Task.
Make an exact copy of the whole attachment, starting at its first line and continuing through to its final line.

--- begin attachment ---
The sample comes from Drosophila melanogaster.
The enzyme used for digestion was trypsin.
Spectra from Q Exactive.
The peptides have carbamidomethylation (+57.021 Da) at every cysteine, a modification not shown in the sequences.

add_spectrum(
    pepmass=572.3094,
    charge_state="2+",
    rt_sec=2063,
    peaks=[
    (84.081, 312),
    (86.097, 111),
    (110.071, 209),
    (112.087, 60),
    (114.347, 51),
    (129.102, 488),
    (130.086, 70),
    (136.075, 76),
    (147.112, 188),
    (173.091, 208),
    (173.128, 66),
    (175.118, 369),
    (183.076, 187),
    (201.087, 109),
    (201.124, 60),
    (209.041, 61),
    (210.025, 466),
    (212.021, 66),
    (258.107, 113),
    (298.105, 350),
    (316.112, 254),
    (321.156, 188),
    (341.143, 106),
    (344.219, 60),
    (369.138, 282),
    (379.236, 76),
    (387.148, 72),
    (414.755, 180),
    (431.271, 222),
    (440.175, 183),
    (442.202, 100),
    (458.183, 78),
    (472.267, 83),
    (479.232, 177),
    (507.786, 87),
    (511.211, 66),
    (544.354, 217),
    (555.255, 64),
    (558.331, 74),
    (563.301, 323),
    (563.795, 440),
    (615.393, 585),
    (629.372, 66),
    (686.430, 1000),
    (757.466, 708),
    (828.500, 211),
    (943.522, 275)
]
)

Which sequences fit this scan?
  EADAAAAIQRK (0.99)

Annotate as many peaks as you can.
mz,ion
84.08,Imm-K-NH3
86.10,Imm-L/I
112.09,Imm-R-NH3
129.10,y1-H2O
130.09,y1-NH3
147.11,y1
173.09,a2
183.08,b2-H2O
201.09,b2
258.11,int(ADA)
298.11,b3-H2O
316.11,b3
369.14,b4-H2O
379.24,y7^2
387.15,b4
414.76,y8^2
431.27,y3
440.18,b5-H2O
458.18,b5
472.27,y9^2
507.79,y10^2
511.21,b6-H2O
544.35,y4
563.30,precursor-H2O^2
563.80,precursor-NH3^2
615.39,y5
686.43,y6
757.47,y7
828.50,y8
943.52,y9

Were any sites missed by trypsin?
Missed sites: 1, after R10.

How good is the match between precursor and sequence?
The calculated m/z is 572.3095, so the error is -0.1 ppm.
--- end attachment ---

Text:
The sample comes from Drosophila melanogaster.
The enzyme used for digestion was trypsin.
Spectra from Q Exactive.
The peptides have carbamidomethylation (+57.021 Da) at every cysteine, a modification not shown in the sequences.

add_spectrum(
    pepmass=572.3094,
    charge_state="2+",
    rt_sec=2063,
    peaks=[
    (84.081, 312),
    (86.097, 111),
    (110.071, 209),
    (112.087, 60),
    (114.347, 51),
    (129.102, 488),
    (130.086, 70),
    (136.075, 76),
    (147.112, 188),
    (173.091, 208),
    (173.128, 66),
    (175.118, 369),
    (183.076, 187),
    (201.087, 109),
    (201.124, 60),
    (209.041, 61),
    (210.025, 466),
    (212.021, 66),
    (258.107, 113),
    (298.105, 350),
    (316.112, 254),
    (321.156, 188),
    (341.143, 106),
    (344.219, 60),
    (369.138, 282),
    (379.236, 76),
    (387.148, 72),
    (414.755, 180),
    (431.271, 222),
    (440.175, 183),
    (442.202, 100),
    (458.183, 78),
    (472.267, 83),
    (479.232, 177),
    (507.786, 87),
    (511.211, 66),
    (544.354, 217),
    (555.255, 64),
    (558.331, 74),
    (563.301, 323),
    (563.795, 440),
    (615.393, 585),
    (629.372, 66),
    (686.430, 1000),
    (757.466, 708),
    (828.500, 211),
    (943.522, 275)
]
)

Which sequences fit this scan?
  EADAAAAIQRK (0.99)

Annotate as many peaks as you can.
mz,ion
84.08,Imm-K-NH3
86.10,Imm-L/I
112.09,Imm-R-NH3
129.10,y1-H2O
130.09,y1-NH3
147.11,y1
173.09,a2
183.08,b2-H2O
201.09,b2
258.11,int(ADA)
298.11,b3-H2O
316.11,b3
369.14,b4-H2O
379.24,y7^2
387.15,b4
414.76,y8^2
431.27,y3
440.18,b5-H2O
458.18,b5
472.27,y9^2
507.79,y10^2
511.21,b6-H2O
544.35,y4
563.30,precursor-H2O^2
563.80,precursor-NH3^2
615.39,y5
686.43,y6
757.47,y7
828.50,y8
943.52,y9

Were any sites missed by trypsin?
Missed sites: 1, after R10.

How good is the match between precursor and sequence?
The calculated m/z is 572.3095, so the error is -0.1 ppm.